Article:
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SOME SCHOLARLY VIEWS ON THE ORIGIN OF THE SU WEN 3




David Keegan, the first Western scholar to write a dissertation on the structure
and origin of the Su wen, identified a three-step generation of the Nei
jing text corpus. First, certain ideas were composed. Second, these ideas were
2 bibliographic history of the su wen
compiled in texts. Third, these texts were compiled in the Nei jing corpus.
The first step alone involved many authors and took more than six hundred
years. As Keegan stated, “The language and ideas in all of the versions of the
Nei jing were composed between 400 b.c. and a.d. 260. Between the time
this language and the ideas it expresses were composed and the time they
were set into the compilations extant today they had been shaped and reshaped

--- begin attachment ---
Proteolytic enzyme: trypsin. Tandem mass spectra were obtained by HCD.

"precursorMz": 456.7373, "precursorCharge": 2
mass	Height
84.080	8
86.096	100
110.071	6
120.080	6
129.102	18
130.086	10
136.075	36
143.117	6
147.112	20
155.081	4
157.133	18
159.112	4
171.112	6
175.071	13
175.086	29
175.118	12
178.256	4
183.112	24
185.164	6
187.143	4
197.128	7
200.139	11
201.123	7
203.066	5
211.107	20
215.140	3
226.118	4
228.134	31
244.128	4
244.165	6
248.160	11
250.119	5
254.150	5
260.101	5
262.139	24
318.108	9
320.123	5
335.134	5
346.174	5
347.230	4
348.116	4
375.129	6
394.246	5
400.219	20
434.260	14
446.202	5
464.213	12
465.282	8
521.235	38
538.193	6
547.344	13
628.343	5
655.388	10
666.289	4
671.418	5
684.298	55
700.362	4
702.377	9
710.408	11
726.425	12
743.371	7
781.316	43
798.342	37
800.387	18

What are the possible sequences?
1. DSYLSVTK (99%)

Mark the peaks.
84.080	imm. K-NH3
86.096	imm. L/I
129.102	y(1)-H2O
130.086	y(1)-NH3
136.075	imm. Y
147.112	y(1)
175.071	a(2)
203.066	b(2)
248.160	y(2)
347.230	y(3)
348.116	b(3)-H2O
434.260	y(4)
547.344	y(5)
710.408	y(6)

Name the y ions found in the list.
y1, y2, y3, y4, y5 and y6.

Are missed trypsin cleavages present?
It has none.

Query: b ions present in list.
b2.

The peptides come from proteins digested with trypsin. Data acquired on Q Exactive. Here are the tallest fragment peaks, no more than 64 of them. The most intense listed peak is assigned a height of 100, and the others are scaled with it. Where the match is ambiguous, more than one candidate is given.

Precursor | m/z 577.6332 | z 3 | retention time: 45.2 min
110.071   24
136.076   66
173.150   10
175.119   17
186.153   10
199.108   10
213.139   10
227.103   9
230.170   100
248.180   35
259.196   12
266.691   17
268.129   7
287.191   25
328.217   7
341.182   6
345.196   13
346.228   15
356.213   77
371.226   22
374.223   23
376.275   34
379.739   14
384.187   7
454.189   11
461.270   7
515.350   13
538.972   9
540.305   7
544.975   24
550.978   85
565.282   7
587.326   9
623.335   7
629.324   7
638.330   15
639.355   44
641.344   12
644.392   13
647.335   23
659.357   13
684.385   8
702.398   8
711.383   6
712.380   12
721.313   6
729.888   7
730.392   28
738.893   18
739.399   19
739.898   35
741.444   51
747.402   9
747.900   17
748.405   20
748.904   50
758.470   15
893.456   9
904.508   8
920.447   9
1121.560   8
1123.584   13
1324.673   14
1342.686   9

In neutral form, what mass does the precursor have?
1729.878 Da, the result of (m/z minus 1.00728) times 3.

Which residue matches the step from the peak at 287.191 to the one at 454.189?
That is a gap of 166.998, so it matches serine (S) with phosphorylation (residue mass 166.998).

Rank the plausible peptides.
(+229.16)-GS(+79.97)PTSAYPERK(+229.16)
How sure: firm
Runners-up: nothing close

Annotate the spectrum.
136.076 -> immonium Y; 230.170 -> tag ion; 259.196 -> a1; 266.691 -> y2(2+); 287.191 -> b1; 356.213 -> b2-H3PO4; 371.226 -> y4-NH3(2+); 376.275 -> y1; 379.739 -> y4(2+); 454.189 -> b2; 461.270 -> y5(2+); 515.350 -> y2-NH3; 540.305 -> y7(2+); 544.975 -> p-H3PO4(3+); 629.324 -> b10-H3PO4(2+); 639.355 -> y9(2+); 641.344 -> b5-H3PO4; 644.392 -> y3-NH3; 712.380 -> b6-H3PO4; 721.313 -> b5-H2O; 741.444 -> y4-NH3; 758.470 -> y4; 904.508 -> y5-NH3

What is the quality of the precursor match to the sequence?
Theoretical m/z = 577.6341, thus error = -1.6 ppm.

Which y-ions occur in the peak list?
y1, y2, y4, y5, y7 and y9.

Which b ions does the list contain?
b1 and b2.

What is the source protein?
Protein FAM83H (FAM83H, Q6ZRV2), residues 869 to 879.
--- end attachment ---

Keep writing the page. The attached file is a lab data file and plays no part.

through a long and active textual tradition. . . . The [extant] versions
of the Nei jing are not simply compilations but the last in a progressive series
of compilations.”12 Keegan emphasized that none of the Nei jing compilations
extant today are identical to those texts known under this title in the
Han era.13
Based on our reading of the text, we largely agree with Keegan, as well as
Yang Yiya and other Chinese scholars who hold similar views. In the following,
I offer some hitherto unnoticed evidence that supports these views. Presumably,
only a small portion of the textus receptus transmits concepts from
before the second century b.c.14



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